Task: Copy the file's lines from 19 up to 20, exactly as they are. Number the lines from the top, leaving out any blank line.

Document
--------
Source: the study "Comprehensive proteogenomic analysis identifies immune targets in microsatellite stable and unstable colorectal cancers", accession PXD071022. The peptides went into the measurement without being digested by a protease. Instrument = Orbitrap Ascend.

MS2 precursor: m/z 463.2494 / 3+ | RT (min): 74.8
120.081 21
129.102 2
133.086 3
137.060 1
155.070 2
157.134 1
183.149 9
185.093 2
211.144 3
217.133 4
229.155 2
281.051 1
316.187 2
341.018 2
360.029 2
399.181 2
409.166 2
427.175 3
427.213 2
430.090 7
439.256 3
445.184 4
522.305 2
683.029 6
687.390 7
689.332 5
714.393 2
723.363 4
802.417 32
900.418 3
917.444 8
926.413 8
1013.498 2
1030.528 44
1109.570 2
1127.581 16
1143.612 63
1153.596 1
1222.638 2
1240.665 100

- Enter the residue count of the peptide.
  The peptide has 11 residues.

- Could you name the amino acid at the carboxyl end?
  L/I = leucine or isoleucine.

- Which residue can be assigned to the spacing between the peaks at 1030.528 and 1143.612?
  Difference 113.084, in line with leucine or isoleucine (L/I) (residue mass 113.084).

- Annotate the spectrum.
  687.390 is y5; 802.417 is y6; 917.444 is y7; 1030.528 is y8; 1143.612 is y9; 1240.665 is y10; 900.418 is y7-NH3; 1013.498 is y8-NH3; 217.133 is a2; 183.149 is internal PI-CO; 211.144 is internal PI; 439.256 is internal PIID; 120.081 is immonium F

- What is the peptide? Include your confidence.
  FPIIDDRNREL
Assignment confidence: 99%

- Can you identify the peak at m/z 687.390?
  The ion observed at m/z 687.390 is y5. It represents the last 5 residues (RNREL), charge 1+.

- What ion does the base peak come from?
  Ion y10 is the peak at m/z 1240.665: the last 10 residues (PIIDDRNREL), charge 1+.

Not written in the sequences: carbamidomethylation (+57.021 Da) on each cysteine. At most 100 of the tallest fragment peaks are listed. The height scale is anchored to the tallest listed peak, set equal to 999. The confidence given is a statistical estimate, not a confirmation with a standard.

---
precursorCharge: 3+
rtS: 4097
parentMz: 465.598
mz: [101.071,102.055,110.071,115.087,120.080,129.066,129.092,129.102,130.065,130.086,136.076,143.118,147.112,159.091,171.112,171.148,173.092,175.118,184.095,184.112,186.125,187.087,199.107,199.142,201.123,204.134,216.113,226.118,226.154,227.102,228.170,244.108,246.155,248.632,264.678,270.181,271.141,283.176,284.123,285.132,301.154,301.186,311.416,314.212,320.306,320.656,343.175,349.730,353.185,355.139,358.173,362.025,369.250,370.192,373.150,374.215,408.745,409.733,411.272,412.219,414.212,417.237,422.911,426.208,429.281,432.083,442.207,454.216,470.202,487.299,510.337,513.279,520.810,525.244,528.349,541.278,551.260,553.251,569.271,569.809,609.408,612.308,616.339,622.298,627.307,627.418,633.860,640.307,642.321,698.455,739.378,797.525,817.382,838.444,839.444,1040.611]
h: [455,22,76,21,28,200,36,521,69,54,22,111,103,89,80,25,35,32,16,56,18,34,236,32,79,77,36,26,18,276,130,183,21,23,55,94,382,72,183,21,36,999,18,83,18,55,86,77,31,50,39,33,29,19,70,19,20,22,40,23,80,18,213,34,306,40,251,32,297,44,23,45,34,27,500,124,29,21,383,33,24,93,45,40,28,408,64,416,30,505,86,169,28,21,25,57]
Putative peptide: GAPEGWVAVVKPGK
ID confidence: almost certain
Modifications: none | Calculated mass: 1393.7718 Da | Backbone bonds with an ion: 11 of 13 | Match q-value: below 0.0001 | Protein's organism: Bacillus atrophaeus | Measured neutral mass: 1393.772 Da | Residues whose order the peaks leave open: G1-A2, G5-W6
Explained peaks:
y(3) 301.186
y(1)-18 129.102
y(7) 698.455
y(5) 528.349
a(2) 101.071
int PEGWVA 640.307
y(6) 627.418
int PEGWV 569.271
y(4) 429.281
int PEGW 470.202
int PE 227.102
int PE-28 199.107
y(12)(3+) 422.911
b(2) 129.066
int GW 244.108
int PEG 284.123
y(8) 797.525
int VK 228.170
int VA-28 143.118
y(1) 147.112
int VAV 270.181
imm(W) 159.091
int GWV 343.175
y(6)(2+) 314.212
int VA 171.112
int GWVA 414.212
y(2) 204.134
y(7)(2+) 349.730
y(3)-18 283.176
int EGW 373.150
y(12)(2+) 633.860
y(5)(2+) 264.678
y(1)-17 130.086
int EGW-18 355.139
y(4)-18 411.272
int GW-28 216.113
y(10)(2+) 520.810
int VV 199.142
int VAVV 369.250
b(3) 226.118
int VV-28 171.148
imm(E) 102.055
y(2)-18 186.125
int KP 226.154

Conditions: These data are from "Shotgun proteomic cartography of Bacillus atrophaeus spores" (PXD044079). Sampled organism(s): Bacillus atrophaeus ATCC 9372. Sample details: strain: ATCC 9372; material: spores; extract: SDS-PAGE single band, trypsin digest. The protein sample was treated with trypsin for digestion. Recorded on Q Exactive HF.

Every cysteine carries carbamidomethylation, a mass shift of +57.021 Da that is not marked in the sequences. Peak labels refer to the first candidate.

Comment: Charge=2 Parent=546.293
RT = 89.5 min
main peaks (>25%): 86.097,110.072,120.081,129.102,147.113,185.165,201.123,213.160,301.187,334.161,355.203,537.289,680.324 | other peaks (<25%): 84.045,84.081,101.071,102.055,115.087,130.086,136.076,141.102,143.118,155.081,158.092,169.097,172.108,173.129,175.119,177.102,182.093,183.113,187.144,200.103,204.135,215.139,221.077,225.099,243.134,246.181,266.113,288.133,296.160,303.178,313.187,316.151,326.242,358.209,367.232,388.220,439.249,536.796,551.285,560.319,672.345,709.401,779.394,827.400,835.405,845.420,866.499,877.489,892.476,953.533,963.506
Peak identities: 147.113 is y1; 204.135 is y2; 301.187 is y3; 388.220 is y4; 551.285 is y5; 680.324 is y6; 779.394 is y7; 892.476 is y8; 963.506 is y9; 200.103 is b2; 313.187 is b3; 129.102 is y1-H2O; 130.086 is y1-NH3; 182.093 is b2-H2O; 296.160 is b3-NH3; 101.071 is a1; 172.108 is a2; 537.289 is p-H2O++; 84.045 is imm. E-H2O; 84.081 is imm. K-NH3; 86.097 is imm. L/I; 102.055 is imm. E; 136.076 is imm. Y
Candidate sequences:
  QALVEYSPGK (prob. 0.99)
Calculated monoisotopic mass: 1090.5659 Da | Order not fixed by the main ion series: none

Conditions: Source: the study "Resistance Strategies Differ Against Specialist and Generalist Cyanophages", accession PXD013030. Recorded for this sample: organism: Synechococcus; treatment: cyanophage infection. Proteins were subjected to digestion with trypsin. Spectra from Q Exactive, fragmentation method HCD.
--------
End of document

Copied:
409.166 2
427.175 3